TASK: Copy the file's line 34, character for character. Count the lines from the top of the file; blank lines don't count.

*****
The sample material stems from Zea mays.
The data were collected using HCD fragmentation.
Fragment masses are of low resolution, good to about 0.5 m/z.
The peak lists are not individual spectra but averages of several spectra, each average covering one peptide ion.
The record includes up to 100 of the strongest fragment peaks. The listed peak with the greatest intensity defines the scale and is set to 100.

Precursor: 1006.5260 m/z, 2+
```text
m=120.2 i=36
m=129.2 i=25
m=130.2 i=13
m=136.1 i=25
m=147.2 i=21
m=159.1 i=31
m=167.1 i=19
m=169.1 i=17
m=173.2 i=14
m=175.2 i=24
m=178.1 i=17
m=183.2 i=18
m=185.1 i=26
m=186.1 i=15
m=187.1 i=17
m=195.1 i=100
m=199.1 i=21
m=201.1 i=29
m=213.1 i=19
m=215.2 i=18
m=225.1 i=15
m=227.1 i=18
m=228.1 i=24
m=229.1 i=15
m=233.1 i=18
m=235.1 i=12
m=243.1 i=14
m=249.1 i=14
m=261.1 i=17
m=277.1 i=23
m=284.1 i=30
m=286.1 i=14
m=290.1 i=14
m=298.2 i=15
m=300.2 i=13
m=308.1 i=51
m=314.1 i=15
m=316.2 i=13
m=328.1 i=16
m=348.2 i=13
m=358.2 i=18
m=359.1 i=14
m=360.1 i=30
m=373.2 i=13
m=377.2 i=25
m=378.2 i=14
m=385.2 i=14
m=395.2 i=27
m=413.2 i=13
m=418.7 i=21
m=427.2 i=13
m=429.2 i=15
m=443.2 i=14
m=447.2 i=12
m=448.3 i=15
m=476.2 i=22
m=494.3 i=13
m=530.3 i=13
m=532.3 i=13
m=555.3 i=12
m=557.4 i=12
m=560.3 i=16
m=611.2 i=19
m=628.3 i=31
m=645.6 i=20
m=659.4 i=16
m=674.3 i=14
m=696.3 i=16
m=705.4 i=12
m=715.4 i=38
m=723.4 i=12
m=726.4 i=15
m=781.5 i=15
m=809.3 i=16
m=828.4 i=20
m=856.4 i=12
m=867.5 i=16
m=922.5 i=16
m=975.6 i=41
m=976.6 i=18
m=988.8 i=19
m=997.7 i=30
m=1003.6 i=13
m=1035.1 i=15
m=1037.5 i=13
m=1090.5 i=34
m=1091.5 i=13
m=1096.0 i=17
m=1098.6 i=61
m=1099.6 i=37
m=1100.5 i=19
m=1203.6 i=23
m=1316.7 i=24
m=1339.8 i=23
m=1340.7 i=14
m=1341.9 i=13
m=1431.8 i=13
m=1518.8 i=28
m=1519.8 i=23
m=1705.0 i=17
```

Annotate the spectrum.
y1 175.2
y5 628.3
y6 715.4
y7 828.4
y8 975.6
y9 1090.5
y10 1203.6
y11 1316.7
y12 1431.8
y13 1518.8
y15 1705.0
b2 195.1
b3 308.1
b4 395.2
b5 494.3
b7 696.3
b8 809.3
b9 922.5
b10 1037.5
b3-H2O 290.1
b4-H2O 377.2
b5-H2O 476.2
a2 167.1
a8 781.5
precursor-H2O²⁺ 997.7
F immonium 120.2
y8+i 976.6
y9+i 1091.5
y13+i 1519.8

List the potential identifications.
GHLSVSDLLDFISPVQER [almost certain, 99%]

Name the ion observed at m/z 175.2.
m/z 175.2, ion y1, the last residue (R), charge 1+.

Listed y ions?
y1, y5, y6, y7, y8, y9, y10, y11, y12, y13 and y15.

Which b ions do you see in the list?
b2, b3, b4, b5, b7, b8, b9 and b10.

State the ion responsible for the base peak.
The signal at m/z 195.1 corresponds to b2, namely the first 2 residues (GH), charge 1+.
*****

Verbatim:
m=243.1 i=14